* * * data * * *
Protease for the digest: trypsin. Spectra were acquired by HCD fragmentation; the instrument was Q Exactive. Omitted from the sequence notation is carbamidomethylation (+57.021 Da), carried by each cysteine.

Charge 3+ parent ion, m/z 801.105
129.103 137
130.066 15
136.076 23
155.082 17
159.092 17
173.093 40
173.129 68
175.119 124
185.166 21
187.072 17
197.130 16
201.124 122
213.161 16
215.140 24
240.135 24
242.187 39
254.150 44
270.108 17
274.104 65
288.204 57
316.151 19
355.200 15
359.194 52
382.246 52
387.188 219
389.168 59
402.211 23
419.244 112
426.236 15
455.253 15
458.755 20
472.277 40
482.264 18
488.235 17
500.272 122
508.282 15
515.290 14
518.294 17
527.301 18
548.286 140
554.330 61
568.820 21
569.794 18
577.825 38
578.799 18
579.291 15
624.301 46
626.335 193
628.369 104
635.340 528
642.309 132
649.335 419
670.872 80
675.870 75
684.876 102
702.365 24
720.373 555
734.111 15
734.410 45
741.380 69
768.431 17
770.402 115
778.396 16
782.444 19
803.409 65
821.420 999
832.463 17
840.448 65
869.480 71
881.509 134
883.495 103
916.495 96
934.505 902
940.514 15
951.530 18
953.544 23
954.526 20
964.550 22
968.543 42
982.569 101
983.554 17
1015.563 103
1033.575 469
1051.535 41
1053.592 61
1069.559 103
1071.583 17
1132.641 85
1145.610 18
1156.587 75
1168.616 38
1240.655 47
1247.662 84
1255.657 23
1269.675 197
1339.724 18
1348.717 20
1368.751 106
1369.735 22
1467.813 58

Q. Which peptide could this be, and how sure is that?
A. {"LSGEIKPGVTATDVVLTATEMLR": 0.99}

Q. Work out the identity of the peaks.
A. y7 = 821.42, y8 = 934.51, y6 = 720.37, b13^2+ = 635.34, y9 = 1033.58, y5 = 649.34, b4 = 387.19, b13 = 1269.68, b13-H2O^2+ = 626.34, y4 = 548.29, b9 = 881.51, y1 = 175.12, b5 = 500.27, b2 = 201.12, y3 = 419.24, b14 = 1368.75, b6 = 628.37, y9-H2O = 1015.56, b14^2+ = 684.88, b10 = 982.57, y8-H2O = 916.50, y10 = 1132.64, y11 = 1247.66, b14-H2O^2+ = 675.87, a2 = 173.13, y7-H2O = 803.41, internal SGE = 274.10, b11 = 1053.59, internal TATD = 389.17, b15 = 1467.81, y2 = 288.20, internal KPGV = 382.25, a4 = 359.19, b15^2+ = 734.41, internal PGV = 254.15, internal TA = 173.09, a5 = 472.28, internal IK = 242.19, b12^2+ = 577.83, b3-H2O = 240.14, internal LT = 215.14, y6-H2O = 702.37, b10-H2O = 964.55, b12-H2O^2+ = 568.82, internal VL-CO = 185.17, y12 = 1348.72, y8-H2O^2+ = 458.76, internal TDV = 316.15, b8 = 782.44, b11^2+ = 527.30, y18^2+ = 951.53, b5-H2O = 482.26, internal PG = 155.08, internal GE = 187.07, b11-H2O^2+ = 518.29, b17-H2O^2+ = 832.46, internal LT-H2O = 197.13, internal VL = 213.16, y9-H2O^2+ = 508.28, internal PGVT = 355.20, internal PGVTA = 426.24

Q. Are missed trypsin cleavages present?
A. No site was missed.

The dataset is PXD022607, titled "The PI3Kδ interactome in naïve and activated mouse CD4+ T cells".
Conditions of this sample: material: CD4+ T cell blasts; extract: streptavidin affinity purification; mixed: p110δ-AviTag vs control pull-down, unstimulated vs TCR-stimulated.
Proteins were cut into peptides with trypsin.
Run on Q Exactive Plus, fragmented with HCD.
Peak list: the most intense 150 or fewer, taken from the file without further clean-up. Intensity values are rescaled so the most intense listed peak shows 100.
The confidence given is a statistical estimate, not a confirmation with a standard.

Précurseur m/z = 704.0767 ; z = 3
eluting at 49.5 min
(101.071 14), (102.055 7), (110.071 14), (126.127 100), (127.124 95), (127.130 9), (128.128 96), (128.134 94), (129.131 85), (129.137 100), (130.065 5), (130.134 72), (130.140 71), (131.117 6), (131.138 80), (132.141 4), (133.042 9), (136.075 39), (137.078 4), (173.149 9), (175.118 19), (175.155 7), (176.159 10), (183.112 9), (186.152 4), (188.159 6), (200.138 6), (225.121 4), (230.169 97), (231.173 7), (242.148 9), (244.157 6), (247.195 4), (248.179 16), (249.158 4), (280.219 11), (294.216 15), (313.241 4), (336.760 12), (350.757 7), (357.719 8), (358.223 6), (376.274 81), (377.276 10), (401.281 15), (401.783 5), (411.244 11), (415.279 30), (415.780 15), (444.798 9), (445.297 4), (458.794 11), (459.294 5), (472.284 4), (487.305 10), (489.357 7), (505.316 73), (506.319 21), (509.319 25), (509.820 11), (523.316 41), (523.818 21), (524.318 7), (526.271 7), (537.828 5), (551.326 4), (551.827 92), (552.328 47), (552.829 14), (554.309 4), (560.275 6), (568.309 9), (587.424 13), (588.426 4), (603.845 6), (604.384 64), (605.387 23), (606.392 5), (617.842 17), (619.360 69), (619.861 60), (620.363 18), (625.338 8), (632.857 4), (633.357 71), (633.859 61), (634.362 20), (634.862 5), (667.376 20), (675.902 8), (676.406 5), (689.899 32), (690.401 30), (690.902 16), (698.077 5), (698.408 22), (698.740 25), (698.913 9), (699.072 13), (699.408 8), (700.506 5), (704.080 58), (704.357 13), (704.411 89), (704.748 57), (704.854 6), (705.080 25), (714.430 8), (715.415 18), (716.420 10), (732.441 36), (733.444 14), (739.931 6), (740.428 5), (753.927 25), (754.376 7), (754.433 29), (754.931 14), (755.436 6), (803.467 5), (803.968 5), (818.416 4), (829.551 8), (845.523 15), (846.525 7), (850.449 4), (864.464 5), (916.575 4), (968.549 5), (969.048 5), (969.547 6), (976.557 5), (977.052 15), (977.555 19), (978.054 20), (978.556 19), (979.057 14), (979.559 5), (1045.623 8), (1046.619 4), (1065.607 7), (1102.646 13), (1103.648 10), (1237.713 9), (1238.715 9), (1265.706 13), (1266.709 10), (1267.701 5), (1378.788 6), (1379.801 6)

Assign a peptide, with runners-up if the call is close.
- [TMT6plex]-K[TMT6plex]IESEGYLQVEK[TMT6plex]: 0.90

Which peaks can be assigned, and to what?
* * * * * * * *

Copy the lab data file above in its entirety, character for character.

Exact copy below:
Protease for the digest: trypsin. Spectra were acquired by HCD fragmentation; the instrument was Q Exactive. Omitted from the sequence notation is carbamidomethylation (+57.021 Da), carried by each cysteine.

Charge 3+ parent ion, m/z 801.105
129.103 137
130.066 15
136.076 23
155.082 17
159.092 17
173.093 40
173.129 68
175.119 124
185.166 21
187.072 17
197.130 16
201.124 122
213.161 16
215.140 24
240.135 24
242.187 39
254.150 44
270.108 17
274.104 65
288.204 57
316.151 19
355.200 15
359.194 52
382.246 52
387.188 219
389.168 59
402.211 23
419.244 112
426.236 15
455.253 15
458.755 20
472.277 40
482.264 18
488.235 17
500.272 122
508.282 15
515.290 14
518.294 17
527.301 18
548.286 140
554.330 61
568.820 21
569.794 18
577.825 38
578.799 18
579.291 15
624.301 46
626.335 193
628.369 104
635.340 528
642.309 132
649.335 419
670.872 80
675.870 75
684.876 102
702.365 24
720.373 555
734.111 15
734.410 45
741.380 69
768.431 17
770.402 115
778.396 16
782.444 19
803.409 65
821.420 999
832.463 17
840.448 65
869.480 71
881.509 134
883.495 103
916.495 96
934.505 902
940.514 15
951.530 18
953.544 23
954.526 20
964.550 22
968.543 42
982.569 101
983.554 17
1015.563 103
1033.575 469
1051.535 41
1053.592 61
1069.559 103
1071.583 17
1132.641 85
1145.610 18
1156.587 75
1168.616 38
1240.655 47
1247.662 84
1255.657 23
1269.675 197
1339.724 18
1348.717 20
1368.751 106
1369.735 22
1467.813 58

Q. Which peptide could this be, and how sure is that?
A. {"LSGEIKPGVTATDVVLTATEMLR": 0.99}

Q. Work out the identity of the peaks.
A. y7 = 821.42, y8 = 934.51, y6 = 720.37, b13^2+ = 635.34, y9 = 1033.58, y5 = 649.34, b4 = 387.19, b13 = 1269.68, b13-H2O^2+ = 626.34, y4 = 548.29, b9 = 881.51, y1 = 175.12, b5 = 500.27, b2 = 201.12, y3 = 419.24, b14 = 1368.75, b6 = 628.37, y9-H2O = 1015.56, b14^2+ = 684.88, b10 = 982.57, y8-H2O = 916.50, y10 = 1132.64, y11 = 1247.66, b14-H2O^2+ = 675.87, a2 = 173.13, y7-H2O = 803.41, internal SGE = 274.10, b11 = 1053.59, internal TATD = 389.17, b15 = 1467.81, y2 = 288.20, internal KPGV = 382.25, a4 = 359.19, b15^2+ = 734.41, internal PGV = 254.15, internal TA = 173.09, a5 = 472.28, internal IK = 242.19, b12^2+ = 577.83, b3-H2O = 240.14, internal LT = 215.14, y6-H2O = 702.37, b10-H2O = 964.55, b12-H2O^2+ = 568.82, internal VL-CO = 185.17, y12 = 1348.72, y8-H2O^2+ = 458.76, internal TDV = 316.15, b8 = 782.44, b11^2+ = 527.30, y18^2+ = 951.53, b5-H2O = 482.26, internal PG = 155.08, internal GE = 187.07, b11-H2O^2+ = 518.29, b17-H2O^2+ = 832.46, internal LT-H2O = 197.13, internal VL = 213.16, y9-H2O^2+ = 508.28, internal PGVT = 355.20, internal PGVTA = 426.24

Q. Are missed trypsin cleavages present?
A. No site was missed.

The dataset is PXD022607, titled "The PI3Kδ interactome in naïve and activated mouse CD4+ T cells".
Conditions of this sample: material: CD4+ T cell blasts; extract: streptavidin affinity purification; mixed: p110δ-AviTag vs control pull-down, unstimulated vs TCR-stimulated.
Proteins were cut into peptides with trypsin.
Run on Q Exactive Plus, fragmented with HCD.
Peak list: the most intense 150 or fewer, taken from the file without further clean-up. Intensity values are rescaled so the most intense listed peak shows 100.
The confidence given is a statistical estimate, not a confirmation with a standard.

Précurseur m/z = 704.0767 ; z = 3
eluting at 49.5 min
(101.071 14), (102.055 7), (110.071 14), (126.127 100), (127.124 95), (127.130 9), (128.128 96), (128.134 94), (129.131 85), (129.137 100), (130.065 5), (130.134 72), (130.140 71), (131.117 6), (131.138 80), (132.141 4), (133.042 9), (136.075 39), (137.078 4), (173.149 9), (175.118 19), (175.155 7), (176.159 10), (183.112 9), (186.152 4), (188.159 6), (200.138 6), (225.121 4), (230.169 97), (231.173 7), (242.148 9), (244.157 6), (247.195 4), (248.179 16), (249.158 4), (280.219 11), (294.216 15), (313.241 4), (336.760 12), (350.757 7), (357.719 8), (358.223 6), (376.274 81), (377.276 10), (401.281 15), (401.783 5), (411.244 11), (415.279 30), (415.780 15), (444.798 9), (445.297 4), (458.794 11), (459.294 5), (472.284 4), (487.305 10), (489.357 7), (505.316 73), (506.319 21), (509.319 25), (509.820 11), (523.316 41), (523.818 21), (524.318 7), (526.271 7), (537.828 5), (551.326 4), (551.827 92), (552.328 47), (552.829 14), (554.309 4), (560.275 6), (568.309 9), (587.424 13), (588.426 4), (603.845 6), (604.384 64), (605.387 23), (606.392 5), (617.842 17), (619.360 69), (619.861 60), (620.363 18), (625.338 8), (632.857 4), (633.357 71), (633.859 61), (634.362 20), (634.862 5), (667.376 20), (675.902 8), (676.406 5), (689.899 32), (690.401 30), (690.902 16), (698.077 5), (698.408 22), (698.740 25), (698.913 9), (699.072 13), (699.408 8), (700.506 5), (704.080 58), (704.357 13), (704.411 89), (704.748 57), (704.854 6), (705.080 25), (714.430 8), (715.415 18), (716.420 10), (732.441 36), (733.444 14), (739.931 6), (740.428 5), (753.927 25), (754.376 7), (754.433 29), (754.931 14), (755.436 6), (803.467 5), (803.968 5), (818.416 4), (829.551 8), (845.523 15), (846.525 7), (850.449 4), (864.464 5), (916.575 4), (968.549 5), (969.048 5), (969.547 6), (976.557 5), (977.052 15), (977.555 19), (978.054 20), (978.556 19), (979.057 14), (979.559 5), (1045.623 8), (1046.619 4), (1065.607 7), (1102.646 13), (1103.648 10), (1237.713 9), (1238.715 9), (1265.706 13), (1266.709 10), (1267.701 5), (1378.788 6), (1379.801 6)

Assign a peptide, with runners-up if the call is close.
- [TMT6plex]-K[TMT6plex]IESEGYLQVEK[TMT6plex]: 0.90

Which peaks can be assigned, and to what?